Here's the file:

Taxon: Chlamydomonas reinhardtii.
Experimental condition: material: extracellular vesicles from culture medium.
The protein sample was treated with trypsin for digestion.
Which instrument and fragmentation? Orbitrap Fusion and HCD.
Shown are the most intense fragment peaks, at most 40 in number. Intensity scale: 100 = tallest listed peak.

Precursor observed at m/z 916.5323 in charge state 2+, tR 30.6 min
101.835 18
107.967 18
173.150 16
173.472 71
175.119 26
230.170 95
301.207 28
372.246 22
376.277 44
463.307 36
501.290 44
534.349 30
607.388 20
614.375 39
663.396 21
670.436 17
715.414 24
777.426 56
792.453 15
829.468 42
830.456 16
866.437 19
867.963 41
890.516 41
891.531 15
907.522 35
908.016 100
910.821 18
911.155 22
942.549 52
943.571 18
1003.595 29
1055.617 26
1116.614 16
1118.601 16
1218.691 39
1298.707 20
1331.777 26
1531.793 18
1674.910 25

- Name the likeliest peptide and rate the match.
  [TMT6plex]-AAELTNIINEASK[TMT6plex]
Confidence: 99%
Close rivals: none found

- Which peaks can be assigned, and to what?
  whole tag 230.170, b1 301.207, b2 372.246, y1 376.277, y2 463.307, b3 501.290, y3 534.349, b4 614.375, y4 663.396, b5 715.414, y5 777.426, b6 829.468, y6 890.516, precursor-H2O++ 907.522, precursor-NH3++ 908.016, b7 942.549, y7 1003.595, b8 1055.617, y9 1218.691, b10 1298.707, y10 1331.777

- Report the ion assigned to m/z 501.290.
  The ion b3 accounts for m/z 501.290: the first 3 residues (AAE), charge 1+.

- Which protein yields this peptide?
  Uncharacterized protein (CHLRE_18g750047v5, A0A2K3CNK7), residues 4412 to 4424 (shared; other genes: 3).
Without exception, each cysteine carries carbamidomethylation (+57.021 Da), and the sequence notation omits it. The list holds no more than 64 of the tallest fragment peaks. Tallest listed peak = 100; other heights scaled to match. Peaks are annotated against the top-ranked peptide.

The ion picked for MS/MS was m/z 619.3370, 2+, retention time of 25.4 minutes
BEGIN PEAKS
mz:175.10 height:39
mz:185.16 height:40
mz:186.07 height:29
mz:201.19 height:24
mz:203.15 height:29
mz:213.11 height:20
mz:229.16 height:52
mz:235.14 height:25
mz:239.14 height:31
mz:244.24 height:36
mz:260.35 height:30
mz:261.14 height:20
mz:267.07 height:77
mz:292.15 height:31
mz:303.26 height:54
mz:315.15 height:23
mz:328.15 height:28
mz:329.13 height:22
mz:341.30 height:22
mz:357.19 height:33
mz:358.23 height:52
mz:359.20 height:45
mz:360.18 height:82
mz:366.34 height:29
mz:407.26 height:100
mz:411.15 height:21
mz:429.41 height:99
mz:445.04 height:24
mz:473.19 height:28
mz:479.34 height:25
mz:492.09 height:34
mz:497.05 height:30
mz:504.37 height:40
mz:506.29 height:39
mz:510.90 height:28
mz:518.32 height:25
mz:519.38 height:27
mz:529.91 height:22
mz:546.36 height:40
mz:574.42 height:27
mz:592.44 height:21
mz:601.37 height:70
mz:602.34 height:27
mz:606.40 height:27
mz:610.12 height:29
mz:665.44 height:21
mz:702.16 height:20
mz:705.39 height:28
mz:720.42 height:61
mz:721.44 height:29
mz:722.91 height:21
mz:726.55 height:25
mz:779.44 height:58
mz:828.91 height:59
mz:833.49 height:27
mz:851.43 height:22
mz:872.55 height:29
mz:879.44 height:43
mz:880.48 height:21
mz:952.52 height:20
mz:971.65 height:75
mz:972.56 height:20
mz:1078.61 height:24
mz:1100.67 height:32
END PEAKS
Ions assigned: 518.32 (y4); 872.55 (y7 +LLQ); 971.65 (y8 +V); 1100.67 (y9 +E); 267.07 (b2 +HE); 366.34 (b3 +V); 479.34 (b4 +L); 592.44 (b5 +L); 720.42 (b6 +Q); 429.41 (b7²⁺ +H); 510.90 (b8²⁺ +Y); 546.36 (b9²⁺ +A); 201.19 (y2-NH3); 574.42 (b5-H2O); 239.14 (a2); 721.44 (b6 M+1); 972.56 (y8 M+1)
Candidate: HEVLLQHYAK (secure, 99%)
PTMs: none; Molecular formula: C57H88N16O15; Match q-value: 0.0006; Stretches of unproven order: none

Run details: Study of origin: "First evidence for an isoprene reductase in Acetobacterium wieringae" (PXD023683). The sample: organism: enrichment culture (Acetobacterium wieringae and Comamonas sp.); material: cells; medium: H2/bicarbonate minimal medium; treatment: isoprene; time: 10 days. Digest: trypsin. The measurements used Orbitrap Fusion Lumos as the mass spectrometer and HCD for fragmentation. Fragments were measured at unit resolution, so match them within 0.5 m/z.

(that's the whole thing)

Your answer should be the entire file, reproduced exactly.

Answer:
Taxon: Chlamydomonas reinhardtii.
Experimental condition: material: extracellular vesicles from culture medium.
The protein sample was treated with trypsin for digestion.
Which instrument and fragmentation? Orbitrap Fusion and HCD.
Shown are the most intense fragment peaks, at most 40 in number. Intensity scale: 100 = tallest listed peak.

Precursor observed at m/z 916.5323 in charge state 2+, tR 30.6 min
101.835 18
107.967 18
173.150 16
173.472 71
175.119 26
230.170 95
301.207 28
372.246 22
376.277 44
463.307 36
501.290 44
534.349 30
607.388 20
614.375 39
663.396 21
670.436 17
715.414 24
777.426 56
792.453 15
829.468 42
830.456 16
866.437 19
867.963 41
890.516 41
891.531 15
907.522 35
908.016 100
910.821 18
911.155 22
942.549 52
943.571 18
1003.595 29
1055.617 26
1116.614 16
1118.601 16
1218.691 39
1298.707 20
1331.777 26
1531.793 18
1674.910 25

- Name the likeliest peptide and rate the match.
  [TMT6plex]-AAELTNIINEASK[TMT6plex]
Confidence: 99%
Close rivals: none found

- Which peaks can be assigned, and to what?
  whole tag 230.170, b1 301.207, b2 372.246, y1 376.277, y2 463.307, b3 501.290, y3 534.349, b4 614.375, y4 663.396, b5 715.414, y5 777.426, b6 829.468, y6 890.516, precursor-H2O++ 907.522, precursor-NH3++ 908.016, b7 942.549, y7 1003.595, b8 1055.617, y9 1218.691, b10 1298.707, y10 1331.777

- Report the ion assigned to m/z 501.290.
  The ion b3 accounts for m/z 501.290: the first 3 residues (AAE), charge 1+.

- Which protein yields this peptide?
  Uncharacterized protein (CHLRE_18g750047v5, A0A2K3CNK7), residues 4412 to 4424 (shared; other genes: 3).
Without exception, each cysteine carries carbamidomethylation (+57.021 Da), and the sequence notation omits it. The list holds no more than 64 of the tallest fragment peaks. Tallest listed peak = 100; other heights scaled to match. Peaks are annotated against the top-ranked peptide.

The ion picked for MS/MS was m/z 619.3370, 2+, retention time of 25.4 minutes
BEGIN PEAKS
mz:175.10 height:39
mz:185.16 height:40
mz:186.07 height:29
mz:201.19 height:24
mz:203.15 height:29
mz:213.11 height:20
mz:229.16 height:52
mz:235.14 height:25
mz:239.14 height:31
mz:244.24 height:36
mz:260.35 height:30
mz:261.14 height:20
mz:267.07 height:77
mz:292.15 height:31
mz:303.26 height:54
mz:315.15 height:23
mz:328.15 height:28
mz:329.13 height:22
mz:341.30 height:22
mz:357.19 height:33
mz:358.23 height:52
mz:359.20 height:45
mz:360.18 height:82
mz:366.34 height:29
mz:407.26 height:100
mz:411.15 height:21
mz:429.41 height:99
mz:445.04 height:24
mz:473.19 height:28
mz:479.34 height:25
mz:492.09 height:34
mz:497.05 height:30
mz:504.37 height:40
mz:506.29 height:39
mz:510.90 height:28
mz:518.32 height:25
mz:519.38 height:27
mz:529.91 height:22
mz:546.36 height:40
mz:574.42 height:27
mz:592.44 height:21
mz:601.37 height:70
mz:602.34 height:27
mz:606.40 height:27
mz:610.12 height:29
mz:665.44 height:21
mz:702.16 height:20
mz:705.39 height:28
mz:720.42 height:61
mz:721.44 height:29
mz:722.91 height:21
mz:726.55 height:25
mz:779.44 height:58
mz:828.91 height:59
mz:833.49 height:27
mz:851.43 height:22
mz:872.55 height:29
mz:879.44 height:43
mz:880.48 height:21
mz:952.52 height:20
mz:971.65 height:75
mz:972.56 height:20
mz:1078.61 height:24
mz:1100.67 height:32
END PEAKS
Ions assigned: 518.32 (y4); 872.55 (y7 +LLQ); 971.65 (y8 +V); 1100.67 (y9 +E); 267.07 (b2 +HE); 366.34 (b3 +V); 479.34 (b4 +L); 592.44 (b5 +L); 720.42 (b6 +Q); 429.41 (b7²⁺ +H); 510.90 (b8²⁺ +Y); 546.36 (b9²⁺ +A); 201.19 (y2-NH3); 574.42 (b5-H2O); 239.14 (a2); 721.44 (b6 M+1); 972.56 (y8 M+1)
Candidate: HEVLLQHYAK (secure, 99%)
PTMs: none; Molecular formula: C57H88N16O15; Match q-value: 0.0006; Stretches of unproven order: none

Run details: Study of origin: "First evidence for an isoprene reductase in Acetobacterium wieringae" (PXD023683). The sample: organism: enrichment culture (Acetobacterium wieringae and Comamonas sp.); material: cells; medium: H2/bicarbonate minimal medium; treatment: isoprene; time: 10 days. Digest: trypsin. The measurements used Orbitrap Fusion Lumos as the mass spectrometer and HCD for fragmentation. Fragments were measured at unit resolution, so match them within 0.5 m/z.